If you tried to guess what Allan Baudoin and Bo Van Langeveld did before they started making shoes, you might not assume that one was an analyst at Apple and the other was a racecar driver.
Today, the pair are co-owners of artisanal British shoemaker Baudoin & Lange, whose workshop in London’s east end turns out luxurious Belgian loafers with a well-earned reputation for quality. Their signature shoe is called the Sagan—named after Carl Sagan, the late French astrophysicist—and since the brand’s launch four years ago, it has become a cult favorite of menswear aficionados across the globe, stocked in Barneys, Harrods, Selfridges and others among the world’s foremost department stores. The Sagan takes the form of an unstructured lamb’s suede slipper, which to quote Baudoin & Lange’s website, “wraps around your foot like a glove”.
The pair met in 2016, when Van Langeveld had given up on life in the fast lane and migrated into finance, and Baudoin had quit his job in tech to become an apprentice shoemaker. “I was looking for radical change in my life,” he told Robb Report. Baudoin’s experiments resulted in a prototype of a comfortable suede office shoe with the minimum of structure, something that Van Langeveld was looking for at the time.
“I was already thinking that there was a gap in the market for a truly comfortable dress shoe design, which just so happened to be a foundational feature of Allan’s unlined Sagan loafer,” Van Langeveld said. “After a meticulous few months of testing and structural improvements, we eventually came up with a product that we felt questioned the status quo of the dress shoe.”
Certainly, the Sagan is a clever design. While it feels as smart as a traditional shoe, its unstructured uppers and slim soles ensure that it’s considerably more flexible than its Goodyear welted counterparts. This lack of structure isn’t always an advantage; spend a day in them pounding pavements and you might wish for something a little more substantial, but as office slippers or weekend loafers, Sagans are pretty unbeatable.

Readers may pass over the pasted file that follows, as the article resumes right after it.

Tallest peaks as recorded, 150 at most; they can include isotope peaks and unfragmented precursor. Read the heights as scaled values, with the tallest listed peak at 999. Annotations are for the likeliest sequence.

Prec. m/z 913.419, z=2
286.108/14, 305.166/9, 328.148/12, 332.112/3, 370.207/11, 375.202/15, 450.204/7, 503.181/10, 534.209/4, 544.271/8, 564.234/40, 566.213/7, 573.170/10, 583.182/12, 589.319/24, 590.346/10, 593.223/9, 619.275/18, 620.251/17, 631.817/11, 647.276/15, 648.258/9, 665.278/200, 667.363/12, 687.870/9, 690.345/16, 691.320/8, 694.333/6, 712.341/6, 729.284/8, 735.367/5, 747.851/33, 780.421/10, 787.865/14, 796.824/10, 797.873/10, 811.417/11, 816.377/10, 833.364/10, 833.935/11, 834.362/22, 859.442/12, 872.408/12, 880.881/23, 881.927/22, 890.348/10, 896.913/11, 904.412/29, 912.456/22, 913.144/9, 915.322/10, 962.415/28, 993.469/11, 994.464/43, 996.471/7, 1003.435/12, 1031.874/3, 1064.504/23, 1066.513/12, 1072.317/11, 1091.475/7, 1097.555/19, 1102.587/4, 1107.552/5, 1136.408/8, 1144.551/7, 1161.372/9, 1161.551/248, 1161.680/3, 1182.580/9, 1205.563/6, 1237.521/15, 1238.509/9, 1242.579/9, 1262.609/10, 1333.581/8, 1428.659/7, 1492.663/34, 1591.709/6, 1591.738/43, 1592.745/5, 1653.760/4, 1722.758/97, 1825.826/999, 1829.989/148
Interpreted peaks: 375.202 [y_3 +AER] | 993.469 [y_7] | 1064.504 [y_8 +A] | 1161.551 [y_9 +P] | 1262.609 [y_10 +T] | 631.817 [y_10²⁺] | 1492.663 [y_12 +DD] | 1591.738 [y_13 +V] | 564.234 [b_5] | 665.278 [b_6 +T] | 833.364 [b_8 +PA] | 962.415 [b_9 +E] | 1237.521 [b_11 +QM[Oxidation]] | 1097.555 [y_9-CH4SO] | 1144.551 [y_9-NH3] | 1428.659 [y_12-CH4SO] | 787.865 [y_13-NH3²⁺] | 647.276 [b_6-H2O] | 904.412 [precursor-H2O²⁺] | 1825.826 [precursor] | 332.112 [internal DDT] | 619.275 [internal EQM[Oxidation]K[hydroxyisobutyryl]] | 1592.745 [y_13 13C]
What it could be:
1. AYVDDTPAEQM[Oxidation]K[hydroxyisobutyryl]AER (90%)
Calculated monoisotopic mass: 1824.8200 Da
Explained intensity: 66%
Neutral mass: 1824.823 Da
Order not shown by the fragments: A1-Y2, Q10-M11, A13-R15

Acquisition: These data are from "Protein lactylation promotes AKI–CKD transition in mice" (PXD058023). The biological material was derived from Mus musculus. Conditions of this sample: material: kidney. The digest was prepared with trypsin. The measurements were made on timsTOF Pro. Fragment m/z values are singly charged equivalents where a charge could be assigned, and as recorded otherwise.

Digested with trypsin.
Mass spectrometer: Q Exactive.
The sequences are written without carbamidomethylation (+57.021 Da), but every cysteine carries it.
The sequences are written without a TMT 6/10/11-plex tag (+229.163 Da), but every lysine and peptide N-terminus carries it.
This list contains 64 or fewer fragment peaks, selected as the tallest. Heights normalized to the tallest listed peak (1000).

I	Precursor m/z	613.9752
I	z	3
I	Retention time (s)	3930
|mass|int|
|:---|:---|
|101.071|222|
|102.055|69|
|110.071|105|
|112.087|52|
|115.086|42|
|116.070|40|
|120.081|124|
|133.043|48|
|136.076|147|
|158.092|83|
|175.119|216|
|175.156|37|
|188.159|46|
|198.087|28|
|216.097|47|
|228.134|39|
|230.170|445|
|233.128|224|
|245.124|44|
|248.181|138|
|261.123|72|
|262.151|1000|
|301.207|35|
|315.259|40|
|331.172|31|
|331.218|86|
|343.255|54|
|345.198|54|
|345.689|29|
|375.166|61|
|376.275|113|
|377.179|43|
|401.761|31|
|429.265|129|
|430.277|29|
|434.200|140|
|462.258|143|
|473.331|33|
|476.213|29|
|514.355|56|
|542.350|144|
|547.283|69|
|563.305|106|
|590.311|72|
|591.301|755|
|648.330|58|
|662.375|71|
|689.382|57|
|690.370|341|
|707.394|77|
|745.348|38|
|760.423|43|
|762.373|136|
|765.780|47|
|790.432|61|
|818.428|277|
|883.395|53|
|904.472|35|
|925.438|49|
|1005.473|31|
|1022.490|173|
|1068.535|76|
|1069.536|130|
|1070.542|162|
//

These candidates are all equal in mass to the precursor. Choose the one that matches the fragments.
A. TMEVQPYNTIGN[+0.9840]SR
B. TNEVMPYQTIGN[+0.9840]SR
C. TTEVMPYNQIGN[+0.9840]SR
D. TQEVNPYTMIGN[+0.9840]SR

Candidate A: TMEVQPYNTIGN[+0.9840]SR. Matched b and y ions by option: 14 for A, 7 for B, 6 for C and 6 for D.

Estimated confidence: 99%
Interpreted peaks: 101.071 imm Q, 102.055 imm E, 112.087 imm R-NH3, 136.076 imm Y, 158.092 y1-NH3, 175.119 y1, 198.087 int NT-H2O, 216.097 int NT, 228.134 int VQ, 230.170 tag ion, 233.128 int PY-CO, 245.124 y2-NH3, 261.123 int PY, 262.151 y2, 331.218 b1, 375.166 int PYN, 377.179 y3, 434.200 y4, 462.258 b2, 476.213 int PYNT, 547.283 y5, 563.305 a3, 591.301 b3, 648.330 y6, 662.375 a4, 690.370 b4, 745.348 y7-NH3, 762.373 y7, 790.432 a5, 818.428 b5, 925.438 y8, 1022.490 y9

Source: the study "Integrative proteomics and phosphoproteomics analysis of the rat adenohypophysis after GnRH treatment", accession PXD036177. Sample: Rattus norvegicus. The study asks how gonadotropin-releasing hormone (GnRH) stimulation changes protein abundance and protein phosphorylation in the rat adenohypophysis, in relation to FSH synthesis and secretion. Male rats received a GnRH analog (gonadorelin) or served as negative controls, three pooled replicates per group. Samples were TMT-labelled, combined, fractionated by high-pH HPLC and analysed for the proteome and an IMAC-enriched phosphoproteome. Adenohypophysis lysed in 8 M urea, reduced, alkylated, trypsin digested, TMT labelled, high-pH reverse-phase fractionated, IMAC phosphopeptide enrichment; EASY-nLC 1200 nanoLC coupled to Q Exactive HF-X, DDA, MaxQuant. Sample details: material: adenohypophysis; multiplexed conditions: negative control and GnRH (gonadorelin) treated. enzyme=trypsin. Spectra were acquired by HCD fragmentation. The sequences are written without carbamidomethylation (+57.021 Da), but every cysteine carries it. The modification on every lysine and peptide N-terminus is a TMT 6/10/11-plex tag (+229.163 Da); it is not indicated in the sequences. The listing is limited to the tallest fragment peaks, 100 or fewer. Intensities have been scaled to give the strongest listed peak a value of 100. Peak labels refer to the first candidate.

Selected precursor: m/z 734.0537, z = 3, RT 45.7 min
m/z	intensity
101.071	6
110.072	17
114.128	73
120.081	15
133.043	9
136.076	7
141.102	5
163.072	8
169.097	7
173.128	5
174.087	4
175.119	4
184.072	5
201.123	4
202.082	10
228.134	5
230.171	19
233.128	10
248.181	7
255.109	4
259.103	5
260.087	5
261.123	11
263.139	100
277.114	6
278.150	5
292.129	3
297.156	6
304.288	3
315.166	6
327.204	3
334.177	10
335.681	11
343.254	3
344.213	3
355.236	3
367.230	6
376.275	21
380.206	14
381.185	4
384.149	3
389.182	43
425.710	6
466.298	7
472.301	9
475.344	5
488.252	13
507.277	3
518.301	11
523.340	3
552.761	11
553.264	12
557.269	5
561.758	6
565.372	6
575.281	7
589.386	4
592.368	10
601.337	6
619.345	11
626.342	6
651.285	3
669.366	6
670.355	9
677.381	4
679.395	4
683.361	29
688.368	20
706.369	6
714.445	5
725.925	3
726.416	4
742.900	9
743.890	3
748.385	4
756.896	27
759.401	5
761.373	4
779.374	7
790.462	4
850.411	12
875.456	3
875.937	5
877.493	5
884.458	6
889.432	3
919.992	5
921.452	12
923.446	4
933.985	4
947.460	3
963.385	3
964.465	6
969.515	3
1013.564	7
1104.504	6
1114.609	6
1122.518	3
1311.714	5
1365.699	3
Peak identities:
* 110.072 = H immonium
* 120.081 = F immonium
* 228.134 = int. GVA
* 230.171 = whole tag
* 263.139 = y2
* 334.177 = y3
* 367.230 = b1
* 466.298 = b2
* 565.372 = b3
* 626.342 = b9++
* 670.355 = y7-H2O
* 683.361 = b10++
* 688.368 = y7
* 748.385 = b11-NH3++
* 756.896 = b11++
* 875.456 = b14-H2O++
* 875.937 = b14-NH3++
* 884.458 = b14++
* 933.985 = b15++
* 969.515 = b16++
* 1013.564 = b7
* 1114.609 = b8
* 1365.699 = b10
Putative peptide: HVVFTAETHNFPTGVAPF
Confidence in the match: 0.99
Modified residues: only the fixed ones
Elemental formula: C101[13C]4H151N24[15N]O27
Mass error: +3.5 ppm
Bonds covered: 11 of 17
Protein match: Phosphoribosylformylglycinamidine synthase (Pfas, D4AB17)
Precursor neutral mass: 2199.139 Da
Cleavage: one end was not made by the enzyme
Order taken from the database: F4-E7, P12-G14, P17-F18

“Our aim is to blend an artisanal approach to our product with modern design,” says Baudoin. “Bo and I share a passion for craftsmanship, and we understand that creating a loafer that will perform well over time is a complex process.”
It’s taken the pair years to hone the Sagan enough that Baudoin felt comfortable tinkering with his formula. But now that the Classic Sagan has found its feet (so to speak) variants on the design are coming thick and fast. The shoe (which ranges in price from £325 for suede to £4,400 for an alligator version, roughly $400 to $5,400 at current exchange) is now available in over a dozen different colors. You also have a choice of plain uppers, tassels, bows or even penny loafer straps across the bridge of the foot.
Most recently, Baudoin and Van Langeveld unveiled the Sagan Grand, a structured variant of the original made with thicker soles in soft French calf’s leather. These are more supportive than Classic Sagans and sit in that satisfying place between a stiff welted shoe and a soft Belgian loafer—with padded footbeds and cushioned arch supports. If the Classic Sagan is an office shoe to keep under your desk, the Sagan Grand is a smart shoe to wear around town. “The style mixes English shoemaking tradition with a Parisian aesthetic”, explains Baudoin. It’s an unusual formula for sure, but it works.
Baudoin & Lange might be a young brand, but its fresh approach and smart designs are treading a firm path to success.
“We try to always put our best foot forward, and to create shoes that can withstand the demands of modern life,” says Van Langeveld, with a twinkle in his eye. “We can’t promise that the Sagan will solve all your wardrobe problems, but it might help.”